Your friend Sarah calls you up and tells you that she just started a new business. She is selling for Pesach free range eggs directly to the consumer. She wants to know when she can drop by and show them to you.
As an astute consumer, you ask her right there on the phone about price, minimum orders and quality before inviting her to your home. She explains to you that though the price is higher than at the supermarket, that her eggs are free range, organic, and much bigger.
After hearing the price you reply that you will consult with your spouse and get back to her. A week later she calls you again and you tell her that you did not have a chance to speak to your spouse, and anyway you just got home from shopping and have enough eggs for the entire chag.
Can you imagine how Sarah would feel if the first ten friends she called responded like that? She would probably be depressed, regretting investing most of her savings in the new biz, and hiding from her husband who told her it was a bad idea to get into that business in the first place.
Sarah is not selling items such as computers, air conditioning systems or water filters that you might not need right at this moment. She is selling eggs – everyone needs those! How difficult is it to congratulate your friend on her initiative and invite her immediately to show you her product? If her eggs are bigger and better, what can you lose by buying from her?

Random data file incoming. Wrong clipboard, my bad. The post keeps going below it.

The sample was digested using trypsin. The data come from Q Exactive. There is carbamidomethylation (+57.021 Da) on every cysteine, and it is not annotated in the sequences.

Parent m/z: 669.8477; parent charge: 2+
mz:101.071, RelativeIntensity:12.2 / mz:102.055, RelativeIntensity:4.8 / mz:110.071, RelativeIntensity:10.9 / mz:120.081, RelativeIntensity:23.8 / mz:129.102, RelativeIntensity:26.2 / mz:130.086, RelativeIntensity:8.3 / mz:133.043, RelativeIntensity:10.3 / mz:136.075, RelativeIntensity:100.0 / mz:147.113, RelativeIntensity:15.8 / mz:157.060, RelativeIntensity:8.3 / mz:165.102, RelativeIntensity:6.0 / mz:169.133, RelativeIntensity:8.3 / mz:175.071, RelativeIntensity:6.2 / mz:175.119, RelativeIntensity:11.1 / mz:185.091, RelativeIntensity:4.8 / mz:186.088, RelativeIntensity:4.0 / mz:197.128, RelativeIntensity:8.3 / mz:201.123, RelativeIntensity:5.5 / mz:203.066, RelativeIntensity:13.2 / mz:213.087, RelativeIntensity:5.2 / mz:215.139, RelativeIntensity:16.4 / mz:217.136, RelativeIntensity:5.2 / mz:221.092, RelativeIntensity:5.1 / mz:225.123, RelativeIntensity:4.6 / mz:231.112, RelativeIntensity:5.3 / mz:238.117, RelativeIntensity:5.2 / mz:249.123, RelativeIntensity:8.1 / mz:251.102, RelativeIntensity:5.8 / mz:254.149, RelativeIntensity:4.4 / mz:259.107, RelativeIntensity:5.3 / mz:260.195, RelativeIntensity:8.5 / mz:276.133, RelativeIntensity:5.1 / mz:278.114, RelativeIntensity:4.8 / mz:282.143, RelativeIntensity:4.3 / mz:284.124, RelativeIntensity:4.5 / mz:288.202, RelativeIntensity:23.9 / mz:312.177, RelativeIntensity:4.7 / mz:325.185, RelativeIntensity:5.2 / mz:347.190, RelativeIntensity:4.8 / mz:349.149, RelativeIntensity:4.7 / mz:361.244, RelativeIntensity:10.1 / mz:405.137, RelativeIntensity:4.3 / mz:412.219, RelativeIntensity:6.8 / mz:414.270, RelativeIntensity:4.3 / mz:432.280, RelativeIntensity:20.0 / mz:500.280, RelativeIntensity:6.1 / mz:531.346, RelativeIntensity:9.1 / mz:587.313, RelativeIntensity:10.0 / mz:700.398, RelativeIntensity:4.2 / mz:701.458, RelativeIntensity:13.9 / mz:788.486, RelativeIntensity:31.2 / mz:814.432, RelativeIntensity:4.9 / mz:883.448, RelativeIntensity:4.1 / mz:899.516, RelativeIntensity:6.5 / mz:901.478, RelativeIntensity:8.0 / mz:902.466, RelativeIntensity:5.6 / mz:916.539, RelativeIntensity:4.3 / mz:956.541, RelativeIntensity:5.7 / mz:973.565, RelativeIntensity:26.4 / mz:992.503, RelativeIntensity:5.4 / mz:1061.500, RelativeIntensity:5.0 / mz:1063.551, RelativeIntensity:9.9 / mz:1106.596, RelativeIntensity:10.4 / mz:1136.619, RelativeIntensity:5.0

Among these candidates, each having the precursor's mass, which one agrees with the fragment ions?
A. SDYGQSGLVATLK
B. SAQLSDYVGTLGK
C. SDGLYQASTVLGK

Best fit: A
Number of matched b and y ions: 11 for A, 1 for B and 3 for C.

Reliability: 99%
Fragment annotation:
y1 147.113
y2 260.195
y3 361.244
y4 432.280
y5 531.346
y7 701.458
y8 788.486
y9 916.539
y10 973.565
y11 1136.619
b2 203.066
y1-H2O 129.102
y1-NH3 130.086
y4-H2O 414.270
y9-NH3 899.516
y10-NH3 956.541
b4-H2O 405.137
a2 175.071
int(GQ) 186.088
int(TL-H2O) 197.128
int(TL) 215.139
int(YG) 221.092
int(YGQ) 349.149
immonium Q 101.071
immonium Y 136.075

Many people are not sensitive enough to understand what goes on in the mind of the new entrepreneur, and how fragile such a person can be during the early days of a new business.
There are also some people who will accept Sarah’s offer to visit their homes and then proceed to squeeze her for as much as possible to get a great deal. “Sarah, we’re good friends, what’s the best price you can give us?” If you are such a good friend then don’t choke her! Let her earn a living. I always wonder why the “seller friend” has to be the one reducing profit. Why, if I’m such a good friend, should I expect her to earn less from me than other people? Shouldn’t I, on the contrary, feel that I want to be more profitable than the average client? At the very least I can pay the regular rate; and, if I can afford it, it would be nice to order a bit extra to ensure that she earns good money. This will keep her positive and enthusiastic, which is 90% of what she needs to succeed.
How many times have we heard the “client friend” say “I’ll buy now buy half of the minimum order to test the product if you give me a 30% discount”? With friends like that, who needs enemies!?
I’m not necessarily suggesting that we should buy everything from our friends when they start a business, although it would be nice if we could. I’m merely suggesting that we should be conscious that their success in their new business may very well depend on us. “Love your neighbor as yourself,” says the Torah. Let’s do whatever we can to help her exactly as we would wish, in the same situation, to be helped ourselves.
Chag Pesach Kasher V’Sameach!